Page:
April 12, 2012

Book: Queen Elizabeth II – A Woman who is NOT Amused by Nicholas Davies

Filed under: Books — Tags: , , , , , — krishnafromtoronto @ 9:36 am

This book is interesting despite two main problems it has. First, its  theme, which makes you think ‘Oh come on, yet another book on the travails of the British Royals?”. Second, at least the version I read was written in 1997 and so the really current stuff is not in there. When the book was written, Diana had divorced Charles but was still alive.

But, the treatment given to the story is so different from the ‘unauthorized biographies’ out there, including the famous one by Kitty Kelly. This  is interesting stuff. Nicholas tries to tell the story of the Queen and her family in a straightforward manner.

A lot of interesting historical information is explained. (Maybe I am the only one who did not know these!) For instance, the passages on connections with Germans of Prince Phillip and the attempts to change the name House of Windsor to Mountbattens, and the fact that some of his close relatives founght on the side of Germans in the Second World War are fascinating. The author tries to strike what seems like a balanced view but spares no one. Elizabeth is sympathized for being so devoted to the monarchy and for making sacrifices to ensure the survival of the monarchy but her ‘cold parenting style’ is fully analyzed.

Prince Phillip’s complete irresponsibility and philandering ways throughout his life, his foul temper and bad language, sometimes even in public, are fully described, but so are his penchant for efficiency, modernization and his perspicacity in understanding how the palace cliques are keeping the Royal Family far apart from understanding the very people who they rule.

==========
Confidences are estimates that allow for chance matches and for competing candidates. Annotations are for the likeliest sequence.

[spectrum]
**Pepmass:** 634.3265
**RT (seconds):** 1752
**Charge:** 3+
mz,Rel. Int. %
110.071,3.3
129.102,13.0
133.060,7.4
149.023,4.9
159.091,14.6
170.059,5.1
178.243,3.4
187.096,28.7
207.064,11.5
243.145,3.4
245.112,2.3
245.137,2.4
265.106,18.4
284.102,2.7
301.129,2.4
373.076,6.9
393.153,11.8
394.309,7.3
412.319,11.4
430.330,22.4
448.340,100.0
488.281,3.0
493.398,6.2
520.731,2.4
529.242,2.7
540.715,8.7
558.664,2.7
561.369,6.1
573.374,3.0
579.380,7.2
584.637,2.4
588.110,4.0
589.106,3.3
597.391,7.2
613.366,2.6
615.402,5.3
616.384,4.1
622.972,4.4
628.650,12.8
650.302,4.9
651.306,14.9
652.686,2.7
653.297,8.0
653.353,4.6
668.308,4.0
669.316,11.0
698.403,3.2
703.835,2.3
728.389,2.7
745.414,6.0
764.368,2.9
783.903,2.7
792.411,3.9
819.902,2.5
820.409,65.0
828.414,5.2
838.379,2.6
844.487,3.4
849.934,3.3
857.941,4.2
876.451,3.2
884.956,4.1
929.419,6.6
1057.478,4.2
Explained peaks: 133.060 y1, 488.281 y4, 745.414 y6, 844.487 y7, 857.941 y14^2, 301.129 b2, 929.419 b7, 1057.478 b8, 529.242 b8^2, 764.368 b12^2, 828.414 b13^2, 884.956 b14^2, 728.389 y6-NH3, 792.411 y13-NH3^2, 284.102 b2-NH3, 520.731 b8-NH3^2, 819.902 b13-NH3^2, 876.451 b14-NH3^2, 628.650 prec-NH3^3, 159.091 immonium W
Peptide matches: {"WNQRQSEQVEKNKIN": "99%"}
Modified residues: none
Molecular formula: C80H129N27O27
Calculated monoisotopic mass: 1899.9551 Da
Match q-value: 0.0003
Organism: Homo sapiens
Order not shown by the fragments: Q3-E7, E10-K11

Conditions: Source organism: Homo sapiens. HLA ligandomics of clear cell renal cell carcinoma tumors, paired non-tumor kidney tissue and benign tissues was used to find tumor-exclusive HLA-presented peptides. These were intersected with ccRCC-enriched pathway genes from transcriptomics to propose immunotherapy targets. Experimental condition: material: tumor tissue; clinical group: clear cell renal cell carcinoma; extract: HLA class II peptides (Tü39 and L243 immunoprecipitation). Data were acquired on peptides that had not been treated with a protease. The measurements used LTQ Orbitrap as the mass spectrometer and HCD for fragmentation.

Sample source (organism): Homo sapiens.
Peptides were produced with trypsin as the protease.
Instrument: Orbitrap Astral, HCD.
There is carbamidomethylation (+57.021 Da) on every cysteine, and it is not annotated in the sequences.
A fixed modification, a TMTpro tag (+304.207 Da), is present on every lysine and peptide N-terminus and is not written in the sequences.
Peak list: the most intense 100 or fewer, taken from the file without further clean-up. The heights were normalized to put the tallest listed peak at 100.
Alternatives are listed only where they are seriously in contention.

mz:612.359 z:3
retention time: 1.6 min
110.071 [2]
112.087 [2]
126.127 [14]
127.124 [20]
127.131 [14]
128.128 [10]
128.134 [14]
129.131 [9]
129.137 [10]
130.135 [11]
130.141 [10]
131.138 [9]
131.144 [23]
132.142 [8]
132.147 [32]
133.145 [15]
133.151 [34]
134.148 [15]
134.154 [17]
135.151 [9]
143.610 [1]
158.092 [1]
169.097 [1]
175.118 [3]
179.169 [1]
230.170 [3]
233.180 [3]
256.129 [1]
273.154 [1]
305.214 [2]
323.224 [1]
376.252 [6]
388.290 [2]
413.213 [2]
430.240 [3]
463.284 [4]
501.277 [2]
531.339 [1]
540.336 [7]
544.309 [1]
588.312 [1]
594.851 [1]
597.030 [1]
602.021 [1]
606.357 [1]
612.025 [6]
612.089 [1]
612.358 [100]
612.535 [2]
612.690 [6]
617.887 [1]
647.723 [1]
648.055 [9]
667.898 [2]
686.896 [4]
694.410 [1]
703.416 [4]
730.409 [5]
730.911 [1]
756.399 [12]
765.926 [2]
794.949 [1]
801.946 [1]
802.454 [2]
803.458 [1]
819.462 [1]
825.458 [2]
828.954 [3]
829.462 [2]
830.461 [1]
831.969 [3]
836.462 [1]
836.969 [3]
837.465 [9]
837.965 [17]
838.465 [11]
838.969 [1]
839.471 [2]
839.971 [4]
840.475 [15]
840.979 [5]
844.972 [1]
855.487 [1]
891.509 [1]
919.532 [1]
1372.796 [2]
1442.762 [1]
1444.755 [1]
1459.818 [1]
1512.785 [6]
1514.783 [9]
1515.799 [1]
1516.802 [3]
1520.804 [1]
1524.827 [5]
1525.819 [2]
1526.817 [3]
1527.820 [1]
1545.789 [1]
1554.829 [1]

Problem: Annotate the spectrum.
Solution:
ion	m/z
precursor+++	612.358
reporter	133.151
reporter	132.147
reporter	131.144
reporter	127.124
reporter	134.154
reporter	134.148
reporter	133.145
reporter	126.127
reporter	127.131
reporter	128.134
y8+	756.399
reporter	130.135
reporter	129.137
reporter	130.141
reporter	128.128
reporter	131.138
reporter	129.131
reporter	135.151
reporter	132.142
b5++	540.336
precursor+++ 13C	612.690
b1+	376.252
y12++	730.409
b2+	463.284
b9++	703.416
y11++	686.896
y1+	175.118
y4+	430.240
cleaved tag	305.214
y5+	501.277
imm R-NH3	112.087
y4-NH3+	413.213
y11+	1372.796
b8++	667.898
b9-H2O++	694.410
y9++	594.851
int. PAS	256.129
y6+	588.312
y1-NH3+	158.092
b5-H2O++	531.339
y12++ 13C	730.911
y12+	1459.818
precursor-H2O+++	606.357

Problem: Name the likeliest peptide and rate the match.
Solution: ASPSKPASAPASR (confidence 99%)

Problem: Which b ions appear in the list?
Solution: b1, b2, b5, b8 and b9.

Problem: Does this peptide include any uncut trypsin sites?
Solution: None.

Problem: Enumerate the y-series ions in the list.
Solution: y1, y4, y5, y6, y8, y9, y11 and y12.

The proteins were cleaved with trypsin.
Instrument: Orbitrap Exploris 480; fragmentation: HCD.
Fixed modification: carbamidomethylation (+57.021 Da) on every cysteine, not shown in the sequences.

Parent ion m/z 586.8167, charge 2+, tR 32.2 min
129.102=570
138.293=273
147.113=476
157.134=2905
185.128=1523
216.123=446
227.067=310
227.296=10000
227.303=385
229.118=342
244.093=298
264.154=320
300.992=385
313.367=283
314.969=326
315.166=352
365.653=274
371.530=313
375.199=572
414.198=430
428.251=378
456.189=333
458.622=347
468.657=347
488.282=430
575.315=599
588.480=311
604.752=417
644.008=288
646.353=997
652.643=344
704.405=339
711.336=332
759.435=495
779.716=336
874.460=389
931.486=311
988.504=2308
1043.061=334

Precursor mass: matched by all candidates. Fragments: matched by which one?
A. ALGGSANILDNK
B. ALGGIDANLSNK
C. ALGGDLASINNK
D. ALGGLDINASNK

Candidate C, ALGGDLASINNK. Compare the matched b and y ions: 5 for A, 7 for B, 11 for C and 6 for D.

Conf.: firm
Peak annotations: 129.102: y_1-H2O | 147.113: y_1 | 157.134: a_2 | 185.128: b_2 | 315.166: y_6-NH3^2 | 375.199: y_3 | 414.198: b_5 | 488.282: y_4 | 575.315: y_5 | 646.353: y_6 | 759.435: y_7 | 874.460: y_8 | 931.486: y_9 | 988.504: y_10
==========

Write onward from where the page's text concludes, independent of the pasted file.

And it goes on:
Mountbatten’s machinations to gain power and control the family, Edwina Mountbatten’s fascinations with ‘anything female  in pants’ entertain.

Diana’s description is equally balanced. The fact that she never passed even one exam in college, the fact that she was awkward and tongue tied, and awful in public speaking, the fact that she placed a disproportionately large expectation on her husband and when he obviously failed to live up to it, became disillusioned and bitter are balanced with her genuine love of public service and charity work, and her obvious and real connection with the common people.

Is Charles spared? No! His peccadillos with Camilla throughout life are brought under the microscope. Of course, at the time the book was written, he had not married her.

Reading about Princess Michella and Sarah Ferguson, not to mention Princess Ann may strengthen your belief in republicanism, their life and behaviour are so completely wild! (There is a description of how much British taxpayers pay to keep them in the wild and fun lifestyle for free – hmmmm)

At the same time, Elizabeth’s personal sacrifices, her steadfast devotion in doing the right thing by the people and her obvious belief in keeping monarchy current and moving with the times may  justify British people’s enduring faith in monarchy.

Her relationship with the Prime Ministers – especially Winston Churchill and Margaret Thatcher – is fascinating!

All in all, an interesting book – a tad too long, and is too detailed in pages, very few pictures to relieve the tedium of reading on and on, but nevertheless, deserves a 6/10

— Krishna



  1. But is it true, or sheer speculation?

    Comment by Iceni — June 13, 2017 @ 12:53 am

    • The ‘balanced’ treatment suggests that it could be true and I do not remember if the author gives specific cross references of sources, but otherwise your guess is as good as mine! – Krishna

      Comment by krishnafromtoronto — July 8, 2017 @ 12:17 am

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